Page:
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NCLB Outrages

So this Reporter says to this Scientist…

Susan Ohanian Comment:

Overheard in the newsrooom:

  • Reporter doing phone interview on "value added" teacher evaluation, calls Democrats for Education Reform:

    DER: Of course the Gates Foundation, as always, is right on the money.

  • Reporter calls the Thomas B Fordham Institute:

    Fordham: Gates research is as solid as it gets.

  • Reporter calls Education Trust:

    Education Trust: Have you read our absolutely unbiased research proving that value added is the greatest thing since peanut butter?

  • Reporter, proving he's grassroots oriented, calls his second cousin, whose neighbor's grandmother's gardener knows a longtime teacher:

    Reporter: What do you mean the Bill and Melinda Gates Foundation is biased? I've been looking at their impressive reports since lunchtime. And Thomas Friedman proves conclusively. . .

    Teacher: Thomas Friedman sucks.

    Reporter: You can't say that in the New York Times.

  • By Andrew C. Revkin

    Here's what must be the shortest post ever on Realclimate.org, filed under the heading reporting on climate:

    Overheard in the newsroom:

    Reporter doing a phone interview: âPlease slow down, professor. Youâve been researching this topic for a decade. Iâve been researching it since lunchtime.â

    Later conversation:

    From here (h/t Josh).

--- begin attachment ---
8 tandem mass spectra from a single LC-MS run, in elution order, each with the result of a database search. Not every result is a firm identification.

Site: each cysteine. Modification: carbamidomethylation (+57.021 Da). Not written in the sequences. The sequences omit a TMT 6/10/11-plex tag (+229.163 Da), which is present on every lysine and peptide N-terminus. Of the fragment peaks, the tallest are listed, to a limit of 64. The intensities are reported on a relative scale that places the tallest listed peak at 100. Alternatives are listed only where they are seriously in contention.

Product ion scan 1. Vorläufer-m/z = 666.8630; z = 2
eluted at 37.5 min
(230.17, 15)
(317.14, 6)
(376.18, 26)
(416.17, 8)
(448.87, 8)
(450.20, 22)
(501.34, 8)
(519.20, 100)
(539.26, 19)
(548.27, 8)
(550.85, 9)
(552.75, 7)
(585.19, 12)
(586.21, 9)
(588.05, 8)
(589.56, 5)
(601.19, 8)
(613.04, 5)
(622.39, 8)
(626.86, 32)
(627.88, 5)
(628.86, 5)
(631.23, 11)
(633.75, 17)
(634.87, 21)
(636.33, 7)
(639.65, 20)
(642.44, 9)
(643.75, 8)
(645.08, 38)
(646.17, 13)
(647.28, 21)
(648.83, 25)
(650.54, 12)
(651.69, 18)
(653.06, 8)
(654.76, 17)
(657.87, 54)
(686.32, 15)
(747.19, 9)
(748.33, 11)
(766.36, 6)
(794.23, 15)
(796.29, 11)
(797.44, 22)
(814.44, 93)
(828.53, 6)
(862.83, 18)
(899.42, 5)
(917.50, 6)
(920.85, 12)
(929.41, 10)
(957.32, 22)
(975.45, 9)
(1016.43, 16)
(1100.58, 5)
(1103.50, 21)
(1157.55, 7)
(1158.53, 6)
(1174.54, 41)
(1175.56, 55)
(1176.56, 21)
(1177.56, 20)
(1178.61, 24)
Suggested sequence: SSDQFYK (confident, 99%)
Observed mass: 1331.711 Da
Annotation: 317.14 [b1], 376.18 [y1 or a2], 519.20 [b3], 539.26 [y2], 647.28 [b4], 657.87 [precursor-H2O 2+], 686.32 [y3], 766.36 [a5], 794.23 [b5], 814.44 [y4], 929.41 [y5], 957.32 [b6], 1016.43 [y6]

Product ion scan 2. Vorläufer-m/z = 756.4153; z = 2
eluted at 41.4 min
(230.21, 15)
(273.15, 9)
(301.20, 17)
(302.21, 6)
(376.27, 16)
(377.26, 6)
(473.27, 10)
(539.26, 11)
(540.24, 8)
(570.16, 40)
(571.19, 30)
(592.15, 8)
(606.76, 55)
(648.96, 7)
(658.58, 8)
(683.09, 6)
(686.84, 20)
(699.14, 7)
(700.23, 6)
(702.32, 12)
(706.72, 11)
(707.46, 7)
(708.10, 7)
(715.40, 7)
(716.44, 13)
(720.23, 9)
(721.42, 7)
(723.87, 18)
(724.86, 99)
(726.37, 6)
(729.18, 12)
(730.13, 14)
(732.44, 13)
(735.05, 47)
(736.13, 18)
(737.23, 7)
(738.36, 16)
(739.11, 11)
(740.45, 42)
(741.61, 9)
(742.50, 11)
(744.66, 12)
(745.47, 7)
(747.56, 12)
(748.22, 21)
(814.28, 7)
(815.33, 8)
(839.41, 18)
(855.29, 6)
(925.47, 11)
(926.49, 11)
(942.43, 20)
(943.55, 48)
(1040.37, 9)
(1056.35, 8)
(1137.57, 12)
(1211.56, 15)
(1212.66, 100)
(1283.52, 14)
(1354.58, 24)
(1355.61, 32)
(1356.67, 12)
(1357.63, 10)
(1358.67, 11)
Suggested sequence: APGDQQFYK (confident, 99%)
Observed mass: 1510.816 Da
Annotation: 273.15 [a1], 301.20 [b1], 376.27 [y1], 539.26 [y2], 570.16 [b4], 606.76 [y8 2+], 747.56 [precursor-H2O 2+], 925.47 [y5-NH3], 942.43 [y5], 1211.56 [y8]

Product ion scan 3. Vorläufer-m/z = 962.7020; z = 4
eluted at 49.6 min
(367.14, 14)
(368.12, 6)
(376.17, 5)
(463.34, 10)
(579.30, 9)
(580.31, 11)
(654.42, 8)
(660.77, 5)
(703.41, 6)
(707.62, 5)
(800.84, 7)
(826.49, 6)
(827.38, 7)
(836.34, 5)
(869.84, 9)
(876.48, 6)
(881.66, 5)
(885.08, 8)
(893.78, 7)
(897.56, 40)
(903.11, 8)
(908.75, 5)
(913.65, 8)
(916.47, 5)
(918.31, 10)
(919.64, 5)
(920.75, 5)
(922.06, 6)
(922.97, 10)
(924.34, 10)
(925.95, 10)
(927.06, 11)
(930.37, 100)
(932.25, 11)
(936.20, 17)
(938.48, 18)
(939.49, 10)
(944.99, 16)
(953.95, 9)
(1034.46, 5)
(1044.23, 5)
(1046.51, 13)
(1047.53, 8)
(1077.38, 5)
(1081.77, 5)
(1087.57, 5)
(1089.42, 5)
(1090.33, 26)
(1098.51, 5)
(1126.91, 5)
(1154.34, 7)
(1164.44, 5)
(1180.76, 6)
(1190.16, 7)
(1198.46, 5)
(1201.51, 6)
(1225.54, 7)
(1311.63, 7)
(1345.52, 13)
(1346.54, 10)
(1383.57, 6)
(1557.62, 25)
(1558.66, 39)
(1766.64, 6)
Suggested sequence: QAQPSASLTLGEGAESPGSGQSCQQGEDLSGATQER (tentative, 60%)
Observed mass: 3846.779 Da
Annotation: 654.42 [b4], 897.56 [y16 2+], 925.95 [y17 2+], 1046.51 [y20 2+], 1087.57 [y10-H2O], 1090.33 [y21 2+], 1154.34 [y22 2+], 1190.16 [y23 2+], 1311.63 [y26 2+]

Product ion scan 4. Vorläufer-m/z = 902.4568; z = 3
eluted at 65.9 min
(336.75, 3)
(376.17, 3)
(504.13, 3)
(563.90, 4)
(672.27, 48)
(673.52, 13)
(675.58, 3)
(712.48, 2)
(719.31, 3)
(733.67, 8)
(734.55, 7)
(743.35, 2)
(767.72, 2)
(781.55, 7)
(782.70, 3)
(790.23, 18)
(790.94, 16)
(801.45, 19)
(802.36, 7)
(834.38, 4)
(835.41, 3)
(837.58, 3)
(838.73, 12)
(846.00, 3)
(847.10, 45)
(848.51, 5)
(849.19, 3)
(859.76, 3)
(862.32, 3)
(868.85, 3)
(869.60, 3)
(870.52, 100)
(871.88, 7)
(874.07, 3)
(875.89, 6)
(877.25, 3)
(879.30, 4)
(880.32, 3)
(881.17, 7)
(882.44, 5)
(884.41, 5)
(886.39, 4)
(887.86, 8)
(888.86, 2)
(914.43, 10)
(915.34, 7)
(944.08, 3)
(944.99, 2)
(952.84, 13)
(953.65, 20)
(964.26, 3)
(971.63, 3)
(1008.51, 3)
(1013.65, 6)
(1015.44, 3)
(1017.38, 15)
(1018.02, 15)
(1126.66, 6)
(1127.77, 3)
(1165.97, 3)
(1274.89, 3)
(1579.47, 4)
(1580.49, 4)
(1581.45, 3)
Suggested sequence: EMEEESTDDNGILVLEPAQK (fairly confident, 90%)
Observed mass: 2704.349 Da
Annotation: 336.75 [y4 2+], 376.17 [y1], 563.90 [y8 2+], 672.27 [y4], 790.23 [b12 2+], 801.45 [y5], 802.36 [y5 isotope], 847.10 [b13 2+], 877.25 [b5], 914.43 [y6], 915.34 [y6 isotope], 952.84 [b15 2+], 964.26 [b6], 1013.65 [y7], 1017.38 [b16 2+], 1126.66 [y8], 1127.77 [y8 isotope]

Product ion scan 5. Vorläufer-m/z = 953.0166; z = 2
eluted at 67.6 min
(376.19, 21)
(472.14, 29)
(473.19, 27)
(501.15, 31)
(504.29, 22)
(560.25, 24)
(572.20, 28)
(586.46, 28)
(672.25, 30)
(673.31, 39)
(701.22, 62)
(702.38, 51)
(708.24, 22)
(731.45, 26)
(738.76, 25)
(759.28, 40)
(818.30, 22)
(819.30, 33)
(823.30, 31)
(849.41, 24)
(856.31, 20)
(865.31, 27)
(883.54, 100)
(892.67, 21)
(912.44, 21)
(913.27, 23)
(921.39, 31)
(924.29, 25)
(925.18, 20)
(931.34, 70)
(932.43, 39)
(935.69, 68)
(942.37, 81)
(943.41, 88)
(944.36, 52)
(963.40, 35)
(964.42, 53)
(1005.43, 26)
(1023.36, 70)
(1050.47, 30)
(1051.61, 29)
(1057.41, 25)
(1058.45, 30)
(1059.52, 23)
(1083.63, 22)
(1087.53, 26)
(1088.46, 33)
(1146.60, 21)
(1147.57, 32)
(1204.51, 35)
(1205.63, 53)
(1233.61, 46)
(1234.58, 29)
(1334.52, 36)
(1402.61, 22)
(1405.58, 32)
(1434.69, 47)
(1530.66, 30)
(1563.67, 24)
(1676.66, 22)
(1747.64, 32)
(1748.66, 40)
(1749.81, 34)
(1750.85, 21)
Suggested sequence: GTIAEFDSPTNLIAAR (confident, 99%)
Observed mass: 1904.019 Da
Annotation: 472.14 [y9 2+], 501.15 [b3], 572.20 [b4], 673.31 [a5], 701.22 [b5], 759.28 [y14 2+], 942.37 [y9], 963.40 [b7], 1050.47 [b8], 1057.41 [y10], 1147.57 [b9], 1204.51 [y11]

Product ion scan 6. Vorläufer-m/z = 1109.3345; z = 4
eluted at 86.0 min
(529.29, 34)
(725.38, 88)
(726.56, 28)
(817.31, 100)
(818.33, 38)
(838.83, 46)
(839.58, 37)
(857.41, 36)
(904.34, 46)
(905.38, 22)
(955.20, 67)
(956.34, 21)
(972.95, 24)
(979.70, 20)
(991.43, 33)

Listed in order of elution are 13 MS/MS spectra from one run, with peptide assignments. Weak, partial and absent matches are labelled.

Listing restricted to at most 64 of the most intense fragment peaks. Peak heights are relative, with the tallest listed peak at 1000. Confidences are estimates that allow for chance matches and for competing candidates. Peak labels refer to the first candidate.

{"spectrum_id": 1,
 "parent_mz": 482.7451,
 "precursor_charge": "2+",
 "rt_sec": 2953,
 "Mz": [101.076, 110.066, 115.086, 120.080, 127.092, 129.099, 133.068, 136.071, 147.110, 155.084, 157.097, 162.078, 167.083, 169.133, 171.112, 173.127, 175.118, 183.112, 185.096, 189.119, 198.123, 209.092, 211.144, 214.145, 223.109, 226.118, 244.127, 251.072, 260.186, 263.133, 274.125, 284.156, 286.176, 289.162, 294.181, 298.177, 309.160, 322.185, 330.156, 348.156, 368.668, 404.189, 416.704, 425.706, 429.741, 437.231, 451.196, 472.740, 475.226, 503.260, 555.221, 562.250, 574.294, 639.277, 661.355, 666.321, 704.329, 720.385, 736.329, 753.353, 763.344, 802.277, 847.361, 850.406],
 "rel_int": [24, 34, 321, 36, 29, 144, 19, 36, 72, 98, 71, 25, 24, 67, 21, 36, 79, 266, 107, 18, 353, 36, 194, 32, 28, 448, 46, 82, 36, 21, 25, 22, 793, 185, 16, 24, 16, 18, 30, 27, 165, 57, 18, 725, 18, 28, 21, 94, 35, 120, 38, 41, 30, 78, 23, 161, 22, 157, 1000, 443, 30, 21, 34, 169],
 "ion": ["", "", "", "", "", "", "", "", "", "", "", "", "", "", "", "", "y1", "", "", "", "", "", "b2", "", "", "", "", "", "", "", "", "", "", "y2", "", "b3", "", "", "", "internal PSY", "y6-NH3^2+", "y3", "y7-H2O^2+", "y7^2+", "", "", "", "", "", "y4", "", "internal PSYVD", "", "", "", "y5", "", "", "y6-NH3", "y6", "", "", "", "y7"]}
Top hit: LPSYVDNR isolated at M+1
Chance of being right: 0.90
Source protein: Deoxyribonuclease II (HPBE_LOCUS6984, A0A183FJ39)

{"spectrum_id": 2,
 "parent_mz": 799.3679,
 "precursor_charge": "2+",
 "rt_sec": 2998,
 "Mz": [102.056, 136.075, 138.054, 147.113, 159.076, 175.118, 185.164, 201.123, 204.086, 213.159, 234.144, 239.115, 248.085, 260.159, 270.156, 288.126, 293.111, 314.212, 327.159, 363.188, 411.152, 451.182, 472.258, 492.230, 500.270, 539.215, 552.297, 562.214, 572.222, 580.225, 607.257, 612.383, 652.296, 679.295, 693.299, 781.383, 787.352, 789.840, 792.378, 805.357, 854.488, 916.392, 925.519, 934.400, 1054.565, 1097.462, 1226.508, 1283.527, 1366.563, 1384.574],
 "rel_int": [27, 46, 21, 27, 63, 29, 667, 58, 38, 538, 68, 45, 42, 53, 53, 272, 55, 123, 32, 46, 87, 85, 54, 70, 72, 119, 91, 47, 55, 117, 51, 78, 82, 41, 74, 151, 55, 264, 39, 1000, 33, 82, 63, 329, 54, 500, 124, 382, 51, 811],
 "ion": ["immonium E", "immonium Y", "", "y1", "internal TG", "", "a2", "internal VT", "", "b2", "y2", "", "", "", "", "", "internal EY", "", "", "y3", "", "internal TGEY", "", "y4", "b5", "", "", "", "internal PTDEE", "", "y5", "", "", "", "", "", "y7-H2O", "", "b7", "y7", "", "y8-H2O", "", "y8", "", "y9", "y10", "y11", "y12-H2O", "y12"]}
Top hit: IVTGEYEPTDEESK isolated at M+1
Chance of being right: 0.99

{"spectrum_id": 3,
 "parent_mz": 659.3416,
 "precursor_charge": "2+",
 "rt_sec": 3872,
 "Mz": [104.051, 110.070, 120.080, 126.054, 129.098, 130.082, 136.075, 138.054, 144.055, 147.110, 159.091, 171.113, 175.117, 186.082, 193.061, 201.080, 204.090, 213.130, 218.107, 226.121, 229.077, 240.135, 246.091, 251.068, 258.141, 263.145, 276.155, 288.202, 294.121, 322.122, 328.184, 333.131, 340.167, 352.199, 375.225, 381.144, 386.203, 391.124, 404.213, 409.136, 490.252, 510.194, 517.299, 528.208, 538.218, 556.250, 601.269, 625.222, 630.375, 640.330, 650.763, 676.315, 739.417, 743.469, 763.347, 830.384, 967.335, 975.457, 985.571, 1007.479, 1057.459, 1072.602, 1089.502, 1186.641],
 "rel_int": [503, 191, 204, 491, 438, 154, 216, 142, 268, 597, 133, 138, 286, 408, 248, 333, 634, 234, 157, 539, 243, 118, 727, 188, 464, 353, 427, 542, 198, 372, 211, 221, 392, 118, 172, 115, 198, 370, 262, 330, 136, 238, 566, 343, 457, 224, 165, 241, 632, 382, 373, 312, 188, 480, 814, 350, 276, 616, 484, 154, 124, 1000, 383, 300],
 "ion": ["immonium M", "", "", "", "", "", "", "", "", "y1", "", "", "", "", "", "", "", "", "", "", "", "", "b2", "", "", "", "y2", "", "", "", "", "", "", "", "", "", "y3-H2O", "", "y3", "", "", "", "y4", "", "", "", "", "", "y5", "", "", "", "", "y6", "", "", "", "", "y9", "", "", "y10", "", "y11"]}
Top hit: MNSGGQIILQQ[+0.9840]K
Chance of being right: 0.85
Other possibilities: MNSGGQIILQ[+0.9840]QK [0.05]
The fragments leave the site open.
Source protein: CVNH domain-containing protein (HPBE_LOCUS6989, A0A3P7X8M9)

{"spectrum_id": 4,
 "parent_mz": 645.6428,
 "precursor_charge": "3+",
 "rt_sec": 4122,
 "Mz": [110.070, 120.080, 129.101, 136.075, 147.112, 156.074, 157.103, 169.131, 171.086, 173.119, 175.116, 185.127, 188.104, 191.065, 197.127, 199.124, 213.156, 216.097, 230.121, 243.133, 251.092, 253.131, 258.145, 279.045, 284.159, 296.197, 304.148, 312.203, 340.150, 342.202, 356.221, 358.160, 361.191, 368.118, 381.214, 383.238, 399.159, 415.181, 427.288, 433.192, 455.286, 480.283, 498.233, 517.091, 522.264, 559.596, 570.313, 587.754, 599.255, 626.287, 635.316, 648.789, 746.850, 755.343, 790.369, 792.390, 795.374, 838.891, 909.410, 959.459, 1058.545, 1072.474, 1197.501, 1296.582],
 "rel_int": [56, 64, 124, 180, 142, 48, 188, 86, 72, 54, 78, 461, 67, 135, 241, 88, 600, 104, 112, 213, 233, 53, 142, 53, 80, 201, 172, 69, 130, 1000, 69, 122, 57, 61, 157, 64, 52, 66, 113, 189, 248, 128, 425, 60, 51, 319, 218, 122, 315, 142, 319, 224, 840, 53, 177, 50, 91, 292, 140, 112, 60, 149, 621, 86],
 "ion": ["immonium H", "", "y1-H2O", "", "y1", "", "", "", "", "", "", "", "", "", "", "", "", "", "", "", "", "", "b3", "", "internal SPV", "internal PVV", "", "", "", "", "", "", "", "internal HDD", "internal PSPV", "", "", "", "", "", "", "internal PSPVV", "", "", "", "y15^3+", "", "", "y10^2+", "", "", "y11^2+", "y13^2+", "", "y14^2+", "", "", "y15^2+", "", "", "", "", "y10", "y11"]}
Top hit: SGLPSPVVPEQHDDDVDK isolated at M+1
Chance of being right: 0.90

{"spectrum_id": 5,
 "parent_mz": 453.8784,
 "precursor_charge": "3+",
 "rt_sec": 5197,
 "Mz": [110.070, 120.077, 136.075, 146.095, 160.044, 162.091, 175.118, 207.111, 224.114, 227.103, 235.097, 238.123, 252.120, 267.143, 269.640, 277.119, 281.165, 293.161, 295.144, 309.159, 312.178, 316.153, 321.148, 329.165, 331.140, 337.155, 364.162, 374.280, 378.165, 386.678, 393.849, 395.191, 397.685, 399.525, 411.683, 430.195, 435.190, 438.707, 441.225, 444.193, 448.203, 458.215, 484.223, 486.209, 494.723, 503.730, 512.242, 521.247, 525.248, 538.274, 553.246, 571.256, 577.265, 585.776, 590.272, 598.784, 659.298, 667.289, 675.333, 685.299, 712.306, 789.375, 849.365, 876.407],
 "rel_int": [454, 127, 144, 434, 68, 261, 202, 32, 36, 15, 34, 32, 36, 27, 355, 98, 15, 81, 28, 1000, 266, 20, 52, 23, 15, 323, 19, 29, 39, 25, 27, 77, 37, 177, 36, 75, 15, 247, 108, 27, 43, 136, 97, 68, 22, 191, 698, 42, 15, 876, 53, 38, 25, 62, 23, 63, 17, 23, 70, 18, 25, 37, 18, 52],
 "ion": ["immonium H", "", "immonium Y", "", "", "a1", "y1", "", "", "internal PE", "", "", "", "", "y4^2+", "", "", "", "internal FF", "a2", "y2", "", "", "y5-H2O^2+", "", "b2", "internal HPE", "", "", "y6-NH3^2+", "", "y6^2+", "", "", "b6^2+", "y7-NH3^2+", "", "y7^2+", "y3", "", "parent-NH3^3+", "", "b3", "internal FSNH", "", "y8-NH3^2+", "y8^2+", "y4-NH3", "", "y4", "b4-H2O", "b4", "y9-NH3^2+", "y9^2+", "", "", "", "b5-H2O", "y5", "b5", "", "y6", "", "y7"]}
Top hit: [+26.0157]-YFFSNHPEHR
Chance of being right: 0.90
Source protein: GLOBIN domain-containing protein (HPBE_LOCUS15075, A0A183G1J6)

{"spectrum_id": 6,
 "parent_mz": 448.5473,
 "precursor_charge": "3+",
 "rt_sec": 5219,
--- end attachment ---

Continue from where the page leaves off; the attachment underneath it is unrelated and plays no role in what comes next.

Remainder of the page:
Iâm not quite sure whether this is aimed at eliciting a chuckle from scientists bemoaning the impossibility of communicating accurately with the outside world, or simply making a little fun out of the lack of reporters with a deep understanding of probability distribution functions or Bayesian analysis.

    One way or the other, letâs continue the conversation a few beats to see how this might play out, for worse or better, after that initial line:

    Professor: âReally. . . I donât have time to talk to uninformed reportersâ[even though my NSF grant essentially requires public outreach]. âGo away.â

    The reporter calls new number found via Google, of a scientist with a lot of time and training (at a think tank fighting restrictions on CO2, or at, say, the World Wildlife Fund).

    Scientist: âHappy to talk. What do you need?â

    Alternate scenario:

    Professor: âLet me send you a link to some background on climate sensitivity at Realclimate.org or climate.gov. Have a look and we can talk a bit later, Okay?â

    Reporter: âFair enough.â

    Professor: âWhen weâre done I may ask what youâre taking away from our chat, to avoid misapprehension. Okay?

    Reporter: âKind of like a testâ¦. Ha ha. Like being back in college.â

    Professor: âKind of like that.â

    Of course, the reporter might still say, forget this and go elsewhere. But it sure is worth a try, to my mind. Then, if he or she gets it wrong, thereâs another set of scripts.

    Ha. Education reporters are always on a 17-minute deadline. No time to read anything. Just time enough to call the Democrats for Education Reform. After all, "Reform" is good, right?

    — Andrew C. Revkin & Susan Ohanian
    New York Times blog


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